Notice how similar this is to the Sabbath laws that you will later see set down in Exodus chapter 16, and Exodus chapter 20, and Exodus chapter 34 and other passages like that. You see a similarity to the Sabbath laws. One thing: it is a little looser than the Sabbath laws. You remember in the later Sabbath laws, they are not even to cook on the Sabbath. Here they are allowed to cook. Now think, why? Because the purpose of the cooking is a celebration of the feast of the Lord. What is the principle? The Lord wants our full attention. Sometimes, when I am trying to do something else, and my daughter wants my attention, she will say, "Dad, dad, dad," and when that doesn't avail, and I am still reading, she will come over and she will take my chin and she will turn my face around and she will say, "Dad," and I say, "What honey?" And then we begin our conversation. Well, the Sabbath day is the Lord's way of saying, "I want your full attention. I want it on Me. I want you to be thinking about Me. I want you to be thinking about what I have done. I want you to be thinking about My grace. I want you to be thinking about My benefits. I want you to be holy and solely focused on Me." And that is why these particular prohibitions are made for the Sabbath day here for this particular sacred day in Israel.

So those are the first five instructions. Let's look at the second five. Look at verse 17, you will see two more of them. "Observe this feast, because on this day, I brought you out, I delivered you. You shall observe the feast of unleavened bread, because on this day, I brought your hosts out of the land of Egypt." And so the feast is to be observed because of God's redeeming work. It is to be observed that day, because the Lord brought Israel out of Egypt. Notice two things about this. Notice that He is telling them this in Exodus chapter 12, verse 17. Quick question: what has not yet happened? They have not been brought out of Egypt. Yet in the instructions in Exodus 12:17, He said, "Do this because I brought you out." It is in the perfect tense. This is a prophetic perfect. You will find them throughout the Old Testament. In other words, when God announces something, it is so true, that even though it hasn't happened yet, it is just as certain as if it has. So you celebrate this because I brought you out. And He says it to them in advance. Isn't it interesting how the worship of God here, by the way, is drawn into intimate relationship with the redeeming work of God. They are to do this, they are to be carrying out this feast even as God performs the redeeming work.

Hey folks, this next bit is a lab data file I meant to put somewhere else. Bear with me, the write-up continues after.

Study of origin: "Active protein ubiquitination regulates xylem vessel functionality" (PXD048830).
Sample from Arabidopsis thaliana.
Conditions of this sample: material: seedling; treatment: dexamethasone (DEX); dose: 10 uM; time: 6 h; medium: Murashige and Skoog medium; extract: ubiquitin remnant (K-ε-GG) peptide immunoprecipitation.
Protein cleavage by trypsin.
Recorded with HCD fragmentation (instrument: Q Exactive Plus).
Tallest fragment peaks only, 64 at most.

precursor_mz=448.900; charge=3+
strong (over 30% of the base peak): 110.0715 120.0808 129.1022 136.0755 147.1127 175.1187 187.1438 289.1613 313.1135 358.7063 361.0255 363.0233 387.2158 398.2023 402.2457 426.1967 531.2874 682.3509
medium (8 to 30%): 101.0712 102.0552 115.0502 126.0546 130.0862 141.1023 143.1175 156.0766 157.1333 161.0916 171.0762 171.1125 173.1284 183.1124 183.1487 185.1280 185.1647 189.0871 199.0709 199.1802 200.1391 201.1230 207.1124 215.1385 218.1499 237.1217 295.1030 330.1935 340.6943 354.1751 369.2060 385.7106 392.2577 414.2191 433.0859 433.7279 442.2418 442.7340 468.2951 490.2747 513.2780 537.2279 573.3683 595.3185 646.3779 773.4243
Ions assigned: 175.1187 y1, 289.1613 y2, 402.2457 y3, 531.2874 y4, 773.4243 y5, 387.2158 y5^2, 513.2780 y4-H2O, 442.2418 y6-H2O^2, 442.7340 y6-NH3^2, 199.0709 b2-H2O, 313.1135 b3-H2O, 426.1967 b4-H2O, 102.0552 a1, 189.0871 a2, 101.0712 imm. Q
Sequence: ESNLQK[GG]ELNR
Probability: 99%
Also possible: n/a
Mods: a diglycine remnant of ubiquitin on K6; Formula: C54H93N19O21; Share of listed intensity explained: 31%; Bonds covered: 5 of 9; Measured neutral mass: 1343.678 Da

Notice also that He says, "I brought your hosts out." Now I am not sure exactly of the significance of that, but I do know that hosts is a military term. You would hardly have thought of that motley crew coming out of Egypt as a great army terrible with banners. But I do know this, God is called in the Old Testament the Lord of Hosts. That probably refers to God being the mighty God, the God of armies. It may refer to the armies of the stars or the armies of the angels, or both. But whatever it refers to originally, can't you imagine this? Never again would the children of Israel, having been brought out by hosts by the Lord God of Israel, never again would they have been able to hear the name of God, the Lord of Hosts without remembering that work of redemption where they were brought out of the land of their bondage.